KILL DEVIL HILLS, N.C. — North Carolina's popular beach towns began returning to the business of recreation Saturday, after Arthur lashed the state's coast with forceful winds and heavy rain and then churned northward without leaving a trail of significant damage.
Arthur was downgraded to a tropical storm early Saturday, but the storm's near-hurricane strength winds slammed into Canada's maritime provinces, causing 135,000 customers of Nova Scotia Power to lose electricity. The utility in New Brunswick reported 115,000 outages. The storm caused flight cancellations and delays at the region's largest airport in Halifax.
New England was largely spared from damage spawned by the storm, but some 19,000 people in Maine and 1,600 in Vermont were without power after high winds and heavy rains pounded the region. No injuries or deaths had been reported.
The hurricane's effects in North Carolina were mostly confined to Hatteras and Ocracoke islands, and some vacationers were already back on beaches to the north and south on Friday. But the ocean churned by Arthur remained dangerous Saturday with the risk of rip currents able to wash swimmers to sea. That didn't stop thousands of people from enjoying the sun and sand, and leaving lifeguards to remind beachgoers of the danger.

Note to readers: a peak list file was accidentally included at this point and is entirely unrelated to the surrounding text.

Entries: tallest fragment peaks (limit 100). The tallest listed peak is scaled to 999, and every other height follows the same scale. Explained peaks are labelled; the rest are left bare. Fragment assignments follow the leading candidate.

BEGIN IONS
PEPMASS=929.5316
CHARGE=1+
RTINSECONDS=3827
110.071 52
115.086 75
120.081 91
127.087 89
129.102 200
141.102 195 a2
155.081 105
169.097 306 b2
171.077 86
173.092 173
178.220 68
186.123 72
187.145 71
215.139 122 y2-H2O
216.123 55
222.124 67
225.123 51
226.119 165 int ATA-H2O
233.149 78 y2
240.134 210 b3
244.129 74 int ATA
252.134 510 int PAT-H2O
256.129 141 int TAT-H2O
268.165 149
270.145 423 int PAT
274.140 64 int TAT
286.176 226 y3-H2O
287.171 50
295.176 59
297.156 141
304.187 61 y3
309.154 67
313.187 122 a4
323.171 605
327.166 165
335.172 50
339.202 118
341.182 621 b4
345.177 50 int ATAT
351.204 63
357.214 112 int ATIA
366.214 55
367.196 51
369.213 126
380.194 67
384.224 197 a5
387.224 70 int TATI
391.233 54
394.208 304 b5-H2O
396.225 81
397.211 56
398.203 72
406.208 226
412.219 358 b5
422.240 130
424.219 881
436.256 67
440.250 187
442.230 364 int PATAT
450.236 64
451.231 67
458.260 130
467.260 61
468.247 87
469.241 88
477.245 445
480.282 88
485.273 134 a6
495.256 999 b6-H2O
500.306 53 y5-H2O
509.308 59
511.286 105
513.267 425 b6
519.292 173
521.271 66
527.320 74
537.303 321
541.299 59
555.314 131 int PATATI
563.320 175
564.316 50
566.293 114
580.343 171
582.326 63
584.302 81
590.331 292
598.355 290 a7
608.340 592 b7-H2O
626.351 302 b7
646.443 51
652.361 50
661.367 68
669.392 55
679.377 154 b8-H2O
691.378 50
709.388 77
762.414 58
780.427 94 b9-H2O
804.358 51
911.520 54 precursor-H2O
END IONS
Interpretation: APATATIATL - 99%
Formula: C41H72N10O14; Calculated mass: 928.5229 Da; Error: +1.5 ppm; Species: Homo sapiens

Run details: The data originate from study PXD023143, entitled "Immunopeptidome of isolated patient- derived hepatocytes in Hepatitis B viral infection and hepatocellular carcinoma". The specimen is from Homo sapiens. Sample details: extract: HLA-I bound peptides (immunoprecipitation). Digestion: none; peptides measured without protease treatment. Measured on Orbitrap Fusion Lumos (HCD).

"We're going to try to keep people out of the water and keep them safe," said David Elder, lifeguard supervisor for the town of Kill Devil Hills.
The only road onto Hatteras Island was reopened to all traffic Saturday afternoon, hours after permanent residents were allowed to return. The island was closed to visitors on Thursday.